Survive the Holidays - Therapist Santa Monica Between Thanksgiving, Christmas, Hanukkah, and New Year’s, many of us spend more time with our families in the final five weeks of the year than we will the other 47. For people who don’t get along with their families, it can feel like there isn’t enough spiked eggnog in the world to make holiday dinners easier to get through. In my 35 years as a marriage and family therapist who specializes in anger management, I’ve discovered that the holidays can be survived, and can even be even pleasant, if you do a little advanced preparation.

Here are four strategies to get you through this season of joy without the help of a stiff drink and a cab back to the airport.

1. Remind yourself that it’s not about you

We all have a tendency to revert back to our childhood selves when we’re with our families. We can be successful professionals with families of our own, but as soon as we step through the door to our parent’s house, it’s like we step back in time. It’s normal for your parents and siblings to treat you like the teenager they once knew because that’s how they still see you and it’s normal for you to act like the 13-year-old you because that’s how you’re familiar with behaving around your family. You’re not alone in feeling this way according to social scientists.

The trick is to not judge yourself too harshly for reverting to childhood behaviors and to not let the way your family treats you get too far under your skin. Remind yourself that the way you interact with your family doesn’t reflect on who you are as an adult.

2. Practice mindfulness

When a family member says something upsetting to you, blowing up at them or snapping at them with a passive-aggressive comeback won’t make anything better. To keep your cool, try practicing mindfulness. Excuse yourself and find an empty room to escape to for a quiet moment of slow, calm breathing or take a walk around the block. A holiday dinner probably isn’t the time to tell the family member that what they said was hurtful, but trying to swallow your anger isn’t likely to make you feel much better either.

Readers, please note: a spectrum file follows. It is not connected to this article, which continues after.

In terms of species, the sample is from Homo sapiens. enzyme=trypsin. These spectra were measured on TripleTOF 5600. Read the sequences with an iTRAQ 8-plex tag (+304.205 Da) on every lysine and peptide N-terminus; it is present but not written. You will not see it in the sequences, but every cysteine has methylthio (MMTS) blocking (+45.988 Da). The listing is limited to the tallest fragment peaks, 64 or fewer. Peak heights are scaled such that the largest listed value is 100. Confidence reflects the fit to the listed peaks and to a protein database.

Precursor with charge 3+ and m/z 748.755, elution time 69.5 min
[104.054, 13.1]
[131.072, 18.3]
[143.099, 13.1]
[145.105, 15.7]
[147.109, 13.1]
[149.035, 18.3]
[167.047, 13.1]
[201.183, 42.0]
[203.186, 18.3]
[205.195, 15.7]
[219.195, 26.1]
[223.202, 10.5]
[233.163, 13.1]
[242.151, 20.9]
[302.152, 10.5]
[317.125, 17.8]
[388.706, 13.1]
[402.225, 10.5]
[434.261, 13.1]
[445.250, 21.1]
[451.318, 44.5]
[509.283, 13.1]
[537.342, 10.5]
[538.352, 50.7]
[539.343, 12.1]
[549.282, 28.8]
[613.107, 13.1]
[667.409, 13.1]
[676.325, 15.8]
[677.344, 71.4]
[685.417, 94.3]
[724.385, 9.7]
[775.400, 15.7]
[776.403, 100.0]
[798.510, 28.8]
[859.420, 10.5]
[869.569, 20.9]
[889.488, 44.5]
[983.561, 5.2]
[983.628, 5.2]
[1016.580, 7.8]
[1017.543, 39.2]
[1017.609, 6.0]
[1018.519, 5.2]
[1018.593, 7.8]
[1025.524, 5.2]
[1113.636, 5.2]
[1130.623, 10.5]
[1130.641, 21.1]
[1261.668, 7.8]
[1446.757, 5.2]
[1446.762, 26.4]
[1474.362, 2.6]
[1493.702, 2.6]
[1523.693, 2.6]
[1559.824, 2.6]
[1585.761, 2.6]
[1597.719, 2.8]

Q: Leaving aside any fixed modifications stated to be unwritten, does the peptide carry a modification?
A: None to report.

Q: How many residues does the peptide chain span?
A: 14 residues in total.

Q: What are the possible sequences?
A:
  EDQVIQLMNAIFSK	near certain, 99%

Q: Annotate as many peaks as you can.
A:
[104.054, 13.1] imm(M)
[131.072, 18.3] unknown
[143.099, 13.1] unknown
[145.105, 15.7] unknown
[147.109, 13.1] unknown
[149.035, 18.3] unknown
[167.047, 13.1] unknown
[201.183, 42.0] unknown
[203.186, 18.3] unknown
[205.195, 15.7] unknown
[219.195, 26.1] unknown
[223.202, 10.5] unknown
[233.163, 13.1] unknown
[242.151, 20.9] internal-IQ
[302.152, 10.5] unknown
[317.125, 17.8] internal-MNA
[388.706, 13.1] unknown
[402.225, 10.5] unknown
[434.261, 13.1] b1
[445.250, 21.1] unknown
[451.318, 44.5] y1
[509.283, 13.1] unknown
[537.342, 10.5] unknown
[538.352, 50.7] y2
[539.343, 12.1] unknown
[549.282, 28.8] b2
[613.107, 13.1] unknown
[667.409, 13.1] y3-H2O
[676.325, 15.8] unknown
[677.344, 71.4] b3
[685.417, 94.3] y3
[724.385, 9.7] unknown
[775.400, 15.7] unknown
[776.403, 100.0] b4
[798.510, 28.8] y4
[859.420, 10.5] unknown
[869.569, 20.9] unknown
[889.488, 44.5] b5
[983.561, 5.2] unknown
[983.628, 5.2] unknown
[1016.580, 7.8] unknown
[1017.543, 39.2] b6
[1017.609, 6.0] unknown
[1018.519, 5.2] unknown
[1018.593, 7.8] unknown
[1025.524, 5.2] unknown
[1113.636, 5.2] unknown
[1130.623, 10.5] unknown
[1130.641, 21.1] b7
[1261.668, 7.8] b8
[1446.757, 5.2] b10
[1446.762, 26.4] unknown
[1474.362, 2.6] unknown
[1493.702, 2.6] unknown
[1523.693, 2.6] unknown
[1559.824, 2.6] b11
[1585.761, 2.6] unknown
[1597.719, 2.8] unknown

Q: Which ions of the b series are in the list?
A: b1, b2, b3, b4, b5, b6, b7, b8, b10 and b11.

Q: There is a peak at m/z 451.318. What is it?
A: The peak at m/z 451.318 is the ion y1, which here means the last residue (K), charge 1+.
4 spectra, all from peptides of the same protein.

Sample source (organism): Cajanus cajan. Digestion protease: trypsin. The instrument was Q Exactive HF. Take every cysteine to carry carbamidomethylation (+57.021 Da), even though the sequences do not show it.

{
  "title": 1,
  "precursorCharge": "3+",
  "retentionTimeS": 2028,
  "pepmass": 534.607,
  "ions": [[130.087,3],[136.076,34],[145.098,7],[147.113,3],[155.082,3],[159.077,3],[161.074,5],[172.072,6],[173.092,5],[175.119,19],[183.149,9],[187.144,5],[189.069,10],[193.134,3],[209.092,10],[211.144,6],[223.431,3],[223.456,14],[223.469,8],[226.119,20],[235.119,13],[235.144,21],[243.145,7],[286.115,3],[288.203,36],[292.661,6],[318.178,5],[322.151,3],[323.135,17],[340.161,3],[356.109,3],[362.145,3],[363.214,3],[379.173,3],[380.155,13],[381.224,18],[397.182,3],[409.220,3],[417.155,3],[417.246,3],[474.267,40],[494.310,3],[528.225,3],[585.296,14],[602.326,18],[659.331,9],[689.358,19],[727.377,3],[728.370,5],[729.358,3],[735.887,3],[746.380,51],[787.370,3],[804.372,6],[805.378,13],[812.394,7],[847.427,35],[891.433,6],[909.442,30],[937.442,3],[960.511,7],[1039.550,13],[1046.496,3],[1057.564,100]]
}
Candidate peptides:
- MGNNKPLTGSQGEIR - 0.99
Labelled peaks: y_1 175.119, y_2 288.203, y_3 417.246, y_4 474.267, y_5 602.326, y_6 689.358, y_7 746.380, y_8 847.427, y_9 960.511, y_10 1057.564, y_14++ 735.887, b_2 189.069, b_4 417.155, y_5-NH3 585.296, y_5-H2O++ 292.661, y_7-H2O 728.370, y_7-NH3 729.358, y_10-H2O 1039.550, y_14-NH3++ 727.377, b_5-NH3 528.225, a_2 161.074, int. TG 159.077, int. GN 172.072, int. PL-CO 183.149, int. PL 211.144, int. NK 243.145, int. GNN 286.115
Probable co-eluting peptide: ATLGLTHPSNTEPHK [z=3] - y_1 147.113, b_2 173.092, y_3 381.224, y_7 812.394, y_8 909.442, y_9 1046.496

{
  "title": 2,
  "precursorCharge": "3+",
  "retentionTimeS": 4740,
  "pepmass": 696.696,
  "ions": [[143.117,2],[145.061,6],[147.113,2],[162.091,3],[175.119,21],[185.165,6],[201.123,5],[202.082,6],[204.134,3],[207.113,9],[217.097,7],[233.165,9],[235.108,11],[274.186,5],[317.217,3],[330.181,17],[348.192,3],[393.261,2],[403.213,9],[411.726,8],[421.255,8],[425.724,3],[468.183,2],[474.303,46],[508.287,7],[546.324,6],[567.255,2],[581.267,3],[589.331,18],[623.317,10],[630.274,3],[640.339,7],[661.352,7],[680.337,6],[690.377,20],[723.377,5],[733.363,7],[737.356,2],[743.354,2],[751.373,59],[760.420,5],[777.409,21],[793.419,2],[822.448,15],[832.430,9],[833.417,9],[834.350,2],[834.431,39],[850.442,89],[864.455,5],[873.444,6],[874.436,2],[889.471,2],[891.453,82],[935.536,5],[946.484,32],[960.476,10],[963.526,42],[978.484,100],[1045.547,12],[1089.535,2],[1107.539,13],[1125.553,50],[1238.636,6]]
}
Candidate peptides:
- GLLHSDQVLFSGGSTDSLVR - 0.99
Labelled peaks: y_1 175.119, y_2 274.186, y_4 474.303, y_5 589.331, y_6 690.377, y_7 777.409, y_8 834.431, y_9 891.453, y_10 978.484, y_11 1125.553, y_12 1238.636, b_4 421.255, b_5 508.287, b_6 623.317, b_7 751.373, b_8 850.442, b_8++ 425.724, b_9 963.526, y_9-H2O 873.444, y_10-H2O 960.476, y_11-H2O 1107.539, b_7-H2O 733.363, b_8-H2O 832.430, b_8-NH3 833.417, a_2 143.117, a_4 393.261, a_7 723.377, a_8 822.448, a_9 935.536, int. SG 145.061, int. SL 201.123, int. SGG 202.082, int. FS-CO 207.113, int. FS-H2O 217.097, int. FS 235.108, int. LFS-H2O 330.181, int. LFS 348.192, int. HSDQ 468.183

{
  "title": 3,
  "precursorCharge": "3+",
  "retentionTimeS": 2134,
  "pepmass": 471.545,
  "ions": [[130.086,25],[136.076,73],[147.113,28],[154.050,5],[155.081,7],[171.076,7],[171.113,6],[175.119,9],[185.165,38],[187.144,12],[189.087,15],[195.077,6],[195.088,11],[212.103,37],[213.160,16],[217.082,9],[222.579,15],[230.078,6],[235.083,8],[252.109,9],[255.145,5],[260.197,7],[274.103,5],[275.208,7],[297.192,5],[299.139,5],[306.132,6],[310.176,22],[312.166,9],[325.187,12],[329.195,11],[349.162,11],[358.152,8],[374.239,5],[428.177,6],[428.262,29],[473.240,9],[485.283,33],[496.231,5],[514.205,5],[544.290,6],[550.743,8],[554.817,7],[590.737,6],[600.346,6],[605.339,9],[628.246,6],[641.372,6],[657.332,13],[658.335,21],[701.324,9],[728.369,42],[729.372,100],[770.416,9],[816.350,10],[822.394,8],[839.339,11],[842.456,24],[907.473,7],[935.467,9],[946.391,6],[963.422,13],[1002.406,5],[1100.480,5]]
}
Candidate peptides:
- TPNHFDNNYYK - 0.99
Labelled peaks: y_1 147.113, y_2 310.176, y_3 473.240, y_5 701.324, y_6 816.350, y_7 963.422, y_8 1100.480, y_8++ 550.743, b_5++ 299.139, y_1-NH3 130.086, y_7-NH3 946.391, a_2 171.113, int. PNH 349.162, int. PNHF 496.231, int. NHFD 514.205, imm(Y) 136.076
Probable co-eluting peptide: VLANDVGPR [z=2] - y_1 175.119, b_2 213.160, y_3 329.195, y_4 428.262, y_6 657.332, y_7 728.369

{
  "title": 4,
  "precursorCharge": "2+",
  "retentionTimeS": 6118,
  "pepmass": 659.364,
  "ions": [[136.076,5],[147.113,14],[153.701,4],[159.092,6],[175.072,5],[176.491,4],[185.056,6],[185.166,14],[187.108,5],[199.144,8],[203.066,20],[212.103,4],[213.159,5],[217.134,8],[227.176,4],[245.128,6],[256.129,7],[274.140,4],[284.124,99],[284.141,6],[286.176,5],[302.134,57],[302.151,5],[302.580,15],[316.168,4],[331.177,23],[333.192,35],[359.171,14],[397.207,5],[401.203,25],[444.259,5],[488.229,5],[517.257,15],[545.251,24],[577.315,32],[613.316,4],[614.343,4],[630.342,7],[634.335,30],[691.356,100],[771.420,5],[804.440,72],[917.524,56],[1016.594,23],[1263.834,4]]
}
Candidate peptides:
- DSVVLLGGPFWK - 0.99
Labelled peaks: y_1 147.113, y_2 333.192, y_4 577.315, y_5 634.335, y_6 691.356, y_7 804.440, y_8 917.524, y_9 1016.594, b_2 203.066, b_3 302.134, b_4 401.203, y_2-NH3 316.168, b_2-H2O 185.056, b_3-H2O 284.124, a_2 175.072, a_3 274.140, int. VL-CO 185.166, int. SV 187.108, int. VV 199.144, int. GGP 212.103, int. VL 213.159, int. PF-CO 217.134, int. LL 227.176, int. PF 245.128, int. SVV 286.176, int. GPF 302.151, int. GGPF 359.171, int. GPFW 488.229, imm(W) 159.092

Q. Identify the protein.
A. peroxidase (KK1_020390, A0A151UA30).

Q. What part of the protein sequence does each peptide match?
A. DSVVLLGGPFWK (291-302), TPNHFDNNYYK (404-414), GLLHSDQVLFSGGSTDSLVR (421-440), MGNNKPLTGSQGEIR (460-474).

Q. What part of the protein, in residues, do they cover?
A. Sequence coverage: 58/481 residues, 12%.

So, after you’ve taken those calming breaths or that walk, write down what it is that they said and how it made you feel, then put it in your pocket and save it for a later conversation.

3. Escape when you can

If your family obligation is just a dinner, plan on arriving late and leaving early. If yours is a finger-foods-to-nibble-on-before-dinner family, find out what time the main meal will be served and arrive just early enough to take your seat at the table (arriving too late and interrupting the meal is more likely to cause a fight than avoid one). Then, leave early if you can. If you go home for the holidays and are stuck for a few solid days with your family, make plans with a friend to break up your time there.

Go catch a movie. It’ll be a nice distraction, a break from the stress, and maybe even something to talk about when you meet up with your family again.

4. Plan responses in advance

Intrusive questions about your personal life are to be expected from your family when you’re single, or married but don’t have kids, or are recently divorced, or have gained weight, or lost weight… basically, your family will ask you intrusive questions no matter what’s happened to you this year. Come prepared with some canned responses to these questions. This is the time when white lies can be your best friends. “I’m seeing someone named

[fill in the blank]. He/she is great. Maybe I’ll bring him/her next year.” “Curves are really in this year, haven’t you heard?”

Most important of all, be nice to yourself this holiday season. The holidays can be tough and your family can trigger you the way no one else can. While you’re sipping eggnog and starting to feel like your insides are boiling with rage, practice loving self-talk.

“You’re beautiful and you’re strong and you’re OK just the way you are.” And remember, only a few weeks to the finish line, January 1.